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Techniques for developing speed in all athletes

This is an excerpt from Coaching Excellence by Frank Pyke.

To learn more about speed and quickness, as well as other important coaching topics, read
Coaching Excellence.

Speed Training

Speed and power are critical for success in racing sports (swimming, cycling and running); all field and court sports; acrobatic, racquet, combative and bat and ball sports; and power sports such as track and field. Speed is the distance covered divided by the time it takes to cover that distance. In sports such as swimming and running, the speed occurs in a straight line. However, speed for a touch, netball or water polo player may also mean changing direction while moving.

The following types of speed need to be defined and trained differently. Table 10.4 suggests which of the types of speed are important for which sports.

  • Maximal speed is the highest speed an athlete can reach. This normally occurs three to five seconds after a start from a stationary position.
  • Acceleration speed in sports such as touch, netball, basketball, football and tennis is crucial. These are sports in which short sprints are done and maximal speed may not be reached. The ability to get into space, get off the mark or take a gap is more important than maximal speed in these sports.
  • Speed endurance is the ability to sustain maximal speed or near-maximal speed and to withstand the effects of fatigue. Events longer than five seconds (e.g., 100- to 400-metre runs, 50- to 100-metre swims) and team sports (e.g., touch, netball, basketball, water polo) and individual sports (e.g., tennis, squash, badminton), in which the time between sprints isn’t long enough to recover, require high levels of speed endurance.
  • Change-of-direction speed is crucial in most team and racquet sports. The ability to evade or chase an opponent in team sports and change direction quickly in racquet sports requires agility as well as acceleration speed.

Developing Speed

It is beyond the scope of this chapter to give a specific formula for developing speed in every athlete of every age and gender for every sport. However, the following guidelines can help develop speed in any athlete of any age or ability:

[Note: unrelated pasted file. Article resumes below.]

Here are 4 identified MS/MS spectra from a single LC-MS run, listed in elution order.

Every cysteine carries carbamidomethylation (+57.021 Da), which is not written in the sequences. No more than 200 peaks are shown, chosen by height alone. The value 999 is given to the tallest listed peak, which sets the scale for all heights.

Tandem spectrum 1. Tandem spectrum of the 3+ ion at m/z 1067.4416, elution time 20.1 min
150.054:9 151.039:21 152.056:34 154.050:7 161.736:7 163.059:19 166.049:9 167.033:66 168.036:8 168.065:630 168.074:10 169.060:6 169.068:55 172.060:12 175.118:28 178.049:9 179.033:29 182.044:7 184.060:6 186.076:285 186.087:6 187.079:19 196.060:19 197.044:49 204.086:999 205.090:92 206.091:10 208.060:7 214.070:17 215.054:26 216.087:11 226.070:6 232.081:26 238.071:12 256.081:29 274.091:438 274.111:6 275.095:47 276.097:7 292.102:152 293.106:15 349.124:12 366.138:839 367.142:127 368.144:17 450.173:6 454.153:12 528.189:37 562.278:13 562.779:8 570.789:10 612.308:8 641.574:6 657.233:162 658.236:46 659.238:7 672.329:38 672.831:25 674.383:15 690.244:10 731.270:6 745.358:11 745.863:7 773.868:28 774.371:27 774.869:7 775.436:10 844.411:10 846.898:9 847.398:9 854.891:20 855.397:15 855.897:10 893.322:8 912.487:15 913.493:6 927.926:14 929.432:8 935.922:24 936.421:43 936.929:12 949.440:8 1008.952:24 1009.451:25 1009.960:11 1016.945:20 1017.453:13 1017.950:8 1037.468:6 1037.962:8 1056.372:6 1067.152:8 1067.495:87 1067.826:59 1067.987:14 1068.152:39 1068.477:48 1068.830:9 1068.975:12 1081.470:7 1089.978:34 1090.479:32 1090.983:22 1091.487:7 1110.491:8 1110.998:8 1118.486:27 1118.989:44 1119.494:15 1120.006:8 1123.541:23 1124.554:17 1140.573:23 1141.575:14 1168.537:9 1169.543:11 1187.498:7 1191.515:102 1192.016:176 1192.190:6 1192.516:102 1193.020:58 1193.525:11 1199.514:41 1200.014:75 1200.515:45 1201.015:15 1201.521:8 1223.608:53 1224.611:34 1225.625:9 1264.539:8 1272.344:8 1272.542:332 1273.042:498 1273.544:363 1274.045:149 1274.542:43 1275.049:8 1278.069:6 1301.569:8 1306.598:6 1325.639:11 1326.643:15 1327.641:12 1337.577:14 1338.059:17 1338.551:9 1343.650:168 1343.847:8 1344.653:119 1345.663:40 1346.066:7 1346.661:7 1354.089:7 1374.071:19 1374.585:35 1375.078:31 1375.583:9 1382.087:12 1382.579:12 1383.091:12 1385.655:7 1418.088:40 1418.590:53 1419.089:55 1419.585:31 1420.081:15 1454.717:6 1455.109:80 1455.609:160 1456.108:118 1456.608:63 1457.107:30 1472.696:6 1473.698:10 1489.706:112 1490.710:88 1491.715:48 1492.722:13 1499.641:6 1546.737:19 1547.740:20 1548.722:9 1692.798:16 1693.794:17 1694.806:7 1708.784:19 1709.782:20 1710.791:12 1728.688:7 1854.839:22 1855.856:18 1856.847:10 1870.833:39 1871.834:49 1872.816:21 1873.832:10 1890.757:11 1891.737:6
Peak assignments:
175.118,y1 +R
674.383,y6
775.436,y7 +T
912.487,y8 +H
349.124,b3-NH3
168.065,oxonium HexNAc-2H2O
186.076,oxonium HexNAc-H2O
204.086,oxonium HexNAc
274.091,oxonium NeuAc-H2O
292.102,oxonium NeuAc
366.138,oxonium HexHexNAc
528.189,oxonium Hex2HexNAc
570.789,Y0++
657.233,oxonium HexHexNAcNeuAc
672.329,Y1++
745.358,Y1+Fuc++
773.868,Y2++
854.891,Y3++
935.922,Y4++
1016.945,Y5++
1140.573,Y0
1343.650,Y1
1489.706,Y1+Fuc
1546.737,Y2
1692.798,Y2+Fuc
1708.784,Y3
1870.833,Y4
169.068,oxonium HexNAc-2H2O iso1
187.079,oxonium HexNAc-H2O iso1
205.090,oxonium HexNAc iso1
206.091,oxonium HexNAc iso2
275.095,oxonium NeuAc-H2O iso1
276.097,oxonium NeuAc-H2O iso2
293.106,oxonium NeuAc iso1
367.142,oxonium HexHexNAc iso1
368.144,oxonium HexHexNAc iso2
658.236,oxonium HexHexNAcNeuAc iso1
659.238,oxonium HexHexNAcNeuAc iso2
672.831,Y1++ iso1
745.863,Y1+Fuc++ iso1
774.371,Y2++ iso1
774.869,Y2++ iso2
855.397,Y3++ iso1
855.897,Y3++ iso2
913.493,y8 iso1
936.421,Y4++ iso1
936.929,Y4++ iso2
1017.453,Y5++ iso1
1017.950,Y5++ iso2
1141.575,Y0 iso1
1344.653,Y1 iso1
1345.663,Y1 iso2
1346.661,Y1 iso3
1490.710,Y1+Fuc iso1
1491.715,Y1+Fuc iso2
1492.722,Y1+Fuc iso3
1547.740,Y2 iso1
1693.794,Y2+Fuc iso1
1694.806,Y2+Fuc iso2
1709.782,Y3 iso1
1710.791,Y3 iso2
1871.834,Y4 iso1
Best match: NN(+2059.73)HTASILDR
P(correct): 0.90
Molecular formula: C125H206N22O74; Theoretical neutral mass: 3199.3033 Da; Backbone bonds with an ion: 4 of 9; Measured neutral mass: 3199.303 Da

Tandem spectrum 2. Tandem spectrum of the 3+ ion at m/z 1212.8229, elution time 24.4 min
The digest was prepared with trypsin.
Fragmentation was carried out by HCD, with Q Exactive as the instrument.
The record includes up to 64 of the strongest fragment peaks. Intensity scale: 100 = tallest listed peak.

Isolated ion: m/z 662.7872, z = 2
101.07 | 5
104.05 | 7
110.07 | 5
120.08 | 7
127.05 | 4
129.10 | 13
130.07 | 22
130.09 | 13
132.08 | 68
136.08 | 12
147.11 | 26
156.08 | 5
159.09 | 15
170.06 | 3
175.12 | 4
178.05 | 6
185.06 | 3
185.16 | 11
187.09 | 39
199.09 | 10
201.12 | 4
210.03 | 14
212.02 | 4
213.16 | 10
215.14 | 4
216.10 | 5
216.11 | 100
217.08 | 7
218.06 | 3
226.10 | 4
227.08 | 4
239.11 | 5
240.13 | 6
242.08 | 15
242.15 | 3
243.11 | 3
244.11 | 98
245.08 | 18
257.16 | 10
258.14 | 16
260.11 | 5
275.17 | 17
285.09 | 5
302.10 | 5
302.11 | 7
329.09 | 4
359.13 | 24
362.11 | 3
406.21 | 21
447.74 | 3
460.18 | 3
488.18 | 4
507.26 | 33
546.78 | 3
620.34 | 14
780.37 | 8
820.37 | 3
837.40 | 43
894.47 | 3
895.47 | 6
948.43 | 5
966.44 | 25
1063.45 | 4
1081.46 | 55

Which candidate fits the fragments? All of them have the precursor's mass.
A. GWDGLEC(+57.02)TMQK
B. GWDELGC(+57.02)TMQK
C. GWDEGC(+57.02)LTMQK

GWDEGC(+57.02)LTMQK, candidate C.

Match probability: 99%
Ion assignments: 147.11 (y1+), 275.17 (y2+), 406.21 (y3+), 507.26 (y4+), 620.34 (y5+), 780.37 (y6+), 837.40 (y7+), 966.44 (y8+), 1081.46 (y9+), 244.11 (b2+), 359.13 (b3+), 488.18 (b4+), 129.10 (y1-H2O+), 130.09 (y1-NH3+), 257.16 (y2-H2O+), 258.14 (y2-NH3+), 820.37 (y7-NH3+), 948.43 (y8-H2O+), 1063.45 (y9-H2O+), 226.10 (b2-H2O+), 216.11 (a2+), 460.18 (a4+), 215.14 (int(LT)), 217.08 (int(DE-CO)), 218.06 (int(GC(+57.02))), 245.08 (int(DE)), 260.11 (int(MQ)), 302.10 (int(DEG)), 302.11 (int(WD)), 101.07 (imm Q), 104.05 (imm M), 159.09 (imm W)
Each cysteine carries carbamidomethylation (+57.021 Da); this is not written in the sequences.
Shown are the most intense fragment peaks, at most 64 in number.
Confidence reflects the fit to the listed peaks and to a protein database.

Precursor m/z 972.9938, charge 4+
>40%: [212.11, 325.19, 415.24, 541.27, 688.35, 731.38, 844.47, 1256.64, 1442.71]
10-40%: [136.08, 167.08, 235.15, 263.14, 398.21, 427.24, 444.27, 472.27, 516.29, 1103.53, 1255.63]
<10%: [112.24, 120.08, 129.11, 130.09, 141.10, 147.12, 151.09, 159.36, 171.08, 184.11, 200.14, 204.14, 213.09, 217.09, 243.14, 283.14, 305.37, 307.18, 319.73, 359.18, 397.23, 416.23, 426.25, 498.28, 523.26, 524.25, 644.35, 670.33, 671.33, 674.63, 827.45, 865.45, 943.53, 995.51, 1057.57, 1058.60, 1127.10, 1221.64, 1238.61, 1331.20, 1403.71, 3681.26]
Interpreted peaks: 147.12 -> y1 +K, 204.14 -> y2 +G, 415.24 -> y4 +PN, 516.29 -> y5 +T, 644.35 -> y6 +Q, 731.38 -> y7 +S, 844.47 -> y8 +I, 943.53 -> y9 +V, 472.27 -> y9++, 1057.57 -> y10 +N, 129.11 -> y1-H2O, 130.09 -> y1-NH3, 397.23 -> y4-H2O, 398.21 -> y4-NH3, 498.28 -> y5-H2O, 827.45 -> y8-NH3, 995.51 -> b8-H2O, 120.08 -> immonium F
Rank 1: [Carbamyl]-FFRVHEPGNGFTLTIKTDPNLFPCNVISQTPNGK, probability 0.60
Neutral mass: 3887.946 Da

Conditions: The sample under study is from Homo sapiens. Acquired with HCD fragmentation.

• Be fresh. All speed training should be performed when the body is fully recovered from a previous event or training session. Tired, sore or overtrained athletes cannot improve their speed.
  • Master correct technique. Correct sprinting technique is developed through many repetitions to reinforce skill development. Initially, this should be done at slower speeds, but then the speed should be gradually increased while maintaining correct form. Sport-specific drills are an excellent means of developing correct sprint technique. (See the References and Resources section at the end of the chapter.)
  • Warm up with intensity. A warm-up should include low-intensity work that develops a light sweat, followed by static (holding) then dynamic (swinging, bouncing) stretching of the specific joints and muscles used in the sport or event. This should be followed by specific drills and then gradually increasing intensity to the speed required in training.
  • Recover between efforts. All sets and repetitions of a speed training session must be followed by adequate recovery so the next effort is high quality. The shorter the effort is, the shorter the rest should be. As a general rule, a 1:4 to 1:6 work-to-recovery ratio is recommended.
  • Vary the training. Speed training sessions should vary among light, medium and heavy days.